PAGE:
Not everyone is on FB as much as I am, and of course, it can be argued I’m on it too much. I am also unemployed and prone to hazardous isolation, so, for me, FB can be an important means for staying even virtually connected to the world while most people I know are off being gainfully employed. So, as goofy as it seems, the question of what to post is important to my broken brain.
I also understand FB has implemented annoying algorithms that prevent us from seeing things on one another’s profiles. I know we can also choose to “follow,” each other’s pages thus seeing more posts of those we follow than those we don’t. And of course, anyone is free to unfriend anyone or choose to stop following someone and still remain friends. You can even choose to stop seeing someone’s post completely and still remain FB friends, which, incidentally, I have done with some FB friends.
As so often happens, I am thinking out loud. I am telling all. No secrets with Jenn. Why do I do this? Because more than anything it’s important to share my vulnerable, messy, and stumbling humanity, and if that includes overthinking what I do or do not do FB post, so be it. Why do I think it’s so important? Am I being narcissistic? I hope not. I feel it’s important for the reasons I have stated many times—to humanize being trans, to help end the stigma of mental illness, and just to demonstrate that living in a radically open way is possible.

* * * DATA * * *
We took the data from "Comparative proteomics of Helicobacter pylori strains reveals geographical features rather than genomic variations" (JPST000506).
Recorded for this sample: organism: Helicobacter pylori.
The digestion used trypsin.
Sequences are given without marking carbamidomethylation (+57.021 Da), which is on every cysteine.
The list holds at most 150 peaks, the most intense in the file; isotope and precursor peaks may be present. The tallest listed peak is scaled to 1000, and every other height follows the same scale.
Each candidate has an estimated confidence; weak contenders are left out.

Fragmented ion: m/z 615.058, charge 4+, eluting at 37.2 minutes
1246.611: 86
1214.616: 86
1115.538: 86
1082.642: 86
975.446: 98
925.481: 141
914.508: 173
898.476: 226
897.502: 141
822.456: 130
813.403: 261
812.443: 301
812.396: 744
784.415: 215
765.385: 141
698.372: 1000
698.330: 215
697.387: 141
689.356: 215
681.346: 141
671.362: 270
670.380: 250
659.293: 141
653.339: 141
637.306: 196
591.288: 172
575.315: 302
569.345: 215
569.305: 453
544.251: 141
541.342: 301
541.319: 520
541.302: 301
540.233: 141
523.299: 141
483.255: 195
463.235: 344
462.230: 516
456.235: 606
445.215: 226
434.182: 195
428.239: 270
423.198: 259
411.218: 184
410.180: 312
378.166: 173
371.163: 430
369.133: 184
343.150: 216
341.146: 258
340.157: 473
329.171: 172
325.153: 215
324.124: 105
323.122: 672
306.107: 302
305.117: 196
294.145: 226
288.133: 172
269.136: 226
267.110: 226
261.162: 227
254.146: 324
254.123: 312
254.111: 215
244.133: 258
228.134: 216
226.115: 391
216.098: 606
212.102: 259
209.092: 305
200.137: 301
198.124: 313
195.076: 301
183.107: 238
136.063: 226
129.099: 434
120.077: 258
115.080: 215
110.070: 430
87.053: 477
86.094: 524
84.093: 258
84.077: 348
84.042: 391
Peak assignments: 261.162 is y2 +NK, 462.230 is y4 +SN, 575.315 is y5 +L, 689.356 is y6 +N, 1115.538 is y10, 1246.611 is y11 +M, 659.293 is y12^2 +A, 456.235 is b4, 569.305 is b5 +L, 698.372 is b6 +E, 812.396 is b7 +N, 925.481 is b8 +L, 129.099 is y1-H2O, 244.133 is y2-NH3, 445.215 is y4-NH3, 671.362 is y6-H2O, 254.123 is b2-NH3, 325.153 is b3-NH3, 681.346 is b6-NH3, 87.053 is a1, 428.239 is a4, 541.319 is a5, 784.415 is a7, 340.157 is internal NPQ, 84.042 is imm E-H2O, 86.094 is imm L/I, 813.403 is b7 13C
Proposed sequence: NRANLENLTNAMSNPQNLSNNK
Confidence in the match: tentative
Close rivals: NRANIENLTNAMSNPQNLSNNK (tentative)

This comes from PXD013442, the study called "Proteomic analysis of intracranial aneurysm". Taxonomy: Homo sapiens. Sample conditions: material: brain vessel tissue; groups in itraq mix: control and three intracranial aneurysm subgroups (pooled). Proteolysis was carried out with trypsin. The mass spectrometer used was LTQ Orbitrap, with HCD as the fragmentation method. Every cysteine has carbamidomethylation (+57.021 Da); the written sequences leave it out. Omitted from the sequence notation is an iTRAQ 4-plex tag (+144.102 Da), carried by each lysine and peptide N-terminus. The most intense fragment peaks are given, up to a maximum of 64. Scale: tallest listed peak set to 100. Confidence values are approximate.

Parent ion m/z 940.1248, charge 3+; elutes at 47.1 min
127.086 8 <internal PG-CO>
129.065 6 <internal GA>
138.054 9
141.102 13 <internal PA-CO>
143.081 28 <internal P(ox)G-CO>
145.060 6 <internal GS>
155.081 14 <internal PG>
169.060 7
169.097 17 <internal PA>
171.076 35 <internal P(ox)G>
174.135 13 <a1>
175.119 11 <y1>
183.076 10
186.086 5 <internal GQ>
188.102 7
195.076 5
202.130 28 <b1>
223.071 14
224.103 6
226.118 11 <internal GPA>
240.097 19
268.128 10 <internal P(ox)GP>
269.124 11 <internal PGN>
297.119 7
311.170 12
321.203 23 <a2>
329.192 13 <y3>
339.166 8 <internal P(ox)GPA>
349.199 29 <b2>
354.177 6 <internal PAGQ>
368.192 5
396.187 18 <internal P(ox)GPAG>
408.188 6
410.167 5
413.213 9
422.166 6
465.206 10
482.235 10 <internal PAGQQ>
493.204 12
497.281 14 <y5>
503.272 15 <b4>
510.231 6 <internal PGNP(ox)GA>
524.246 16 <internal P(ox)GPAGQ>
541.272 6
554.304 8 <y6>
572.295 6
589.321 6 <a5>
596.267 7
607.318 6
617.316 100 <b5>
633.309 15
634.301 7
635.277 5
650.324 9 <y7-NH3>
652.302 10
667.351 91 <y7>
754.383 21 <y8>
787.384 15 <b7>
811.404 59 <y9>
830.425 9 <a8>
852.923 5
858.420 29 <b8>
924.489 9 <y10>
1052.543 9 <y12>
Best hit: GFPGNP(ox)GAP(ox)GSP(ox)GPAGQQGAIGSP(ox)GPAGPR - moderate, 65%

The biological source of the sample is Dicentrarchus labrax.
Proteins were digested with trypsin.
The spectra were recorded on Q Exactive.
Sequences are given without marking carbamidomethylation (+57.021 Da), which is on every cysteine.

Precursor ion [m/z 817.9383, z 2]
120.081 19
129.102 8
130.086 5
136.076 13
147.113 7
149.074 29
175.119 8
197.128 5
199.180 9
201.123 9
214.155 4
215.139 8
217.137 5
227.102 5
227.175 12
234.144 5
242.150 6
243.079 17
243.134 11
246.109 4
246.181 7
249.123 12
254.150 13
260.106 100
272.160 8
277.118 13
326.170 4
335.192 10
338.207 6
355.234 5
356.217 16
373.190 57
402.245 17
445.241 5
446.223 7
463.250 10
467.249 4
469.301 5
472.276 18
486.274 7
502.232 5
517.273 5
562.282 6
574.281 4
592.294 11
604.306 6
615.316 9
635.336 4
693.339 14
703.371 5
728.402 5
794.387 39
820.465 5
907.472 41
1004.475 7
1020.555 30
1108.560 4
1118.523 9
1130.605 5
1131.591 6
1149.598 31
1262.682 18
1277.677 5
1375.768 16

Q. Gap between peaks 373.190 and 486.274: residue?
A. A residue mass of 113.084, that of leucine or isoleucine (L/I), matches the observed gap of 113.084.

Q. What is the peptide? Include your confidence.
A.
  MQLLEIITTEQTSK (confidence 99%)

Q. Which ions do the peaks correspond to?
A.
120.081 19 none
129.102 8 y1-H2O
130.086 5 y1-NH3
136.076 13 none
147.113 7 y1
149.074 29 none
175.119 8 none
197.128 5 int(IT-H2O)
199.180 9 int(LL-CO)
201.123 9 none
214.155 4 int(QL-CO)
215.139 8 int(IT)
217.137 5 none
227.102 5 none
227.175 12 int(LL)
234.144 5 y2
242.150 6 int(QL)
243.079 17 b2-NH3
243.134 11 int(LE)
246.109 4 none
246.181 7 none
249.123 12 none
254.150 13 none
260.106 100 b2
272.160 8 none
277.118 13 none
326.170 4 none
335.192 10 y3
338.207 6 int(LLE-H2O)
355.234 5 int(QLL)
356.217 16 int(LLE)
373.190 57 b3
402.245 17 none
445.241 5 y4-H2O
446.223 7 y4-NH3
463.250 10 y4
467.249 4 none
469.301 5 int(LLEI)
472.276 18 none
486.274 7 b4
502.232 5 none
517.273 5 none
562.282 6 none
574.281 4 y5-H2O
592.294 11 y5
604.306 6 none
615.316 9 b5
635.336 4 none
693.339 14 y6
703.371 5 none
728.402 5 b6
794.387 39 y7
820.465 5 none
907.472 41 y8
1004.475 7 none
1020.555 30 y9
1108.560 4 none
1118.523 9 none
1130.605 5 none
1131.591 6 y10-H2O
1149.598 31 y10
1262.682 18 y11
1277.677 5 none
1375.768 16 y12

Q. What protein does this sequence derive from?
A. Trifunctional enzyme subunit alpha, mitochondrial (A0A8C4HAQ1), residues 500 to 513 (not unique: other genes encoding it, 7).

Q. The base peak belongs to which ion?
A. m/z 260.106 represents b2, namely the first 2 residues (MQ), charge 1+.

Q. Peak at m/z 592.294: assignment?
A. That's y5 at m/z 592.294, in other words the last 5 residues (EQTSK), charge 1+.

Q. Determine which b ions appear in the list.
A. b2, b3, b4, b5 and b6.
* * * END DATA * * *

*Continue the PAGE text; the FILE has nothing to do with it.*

What am I going to do about the FB posting dilemma? Post what I post and let go of whatever happens. If my serious posts tire you out as just another preach-to-the-choir-political-poster, then so be it. If my silly posts cheer you up and lighten your day, so be it. It is my hope the serious posts will inspire you to action—clear and open action. It is my hope you will share those activist posts with your friends and family. It is my hope the memes and puns will be shared too and inspire you to remember it’s OK to laugh even when there is so much horror in the world.
Mainly, however, it is my hope that my brain becomes healthy enough someday to not spend this much thought power on FB.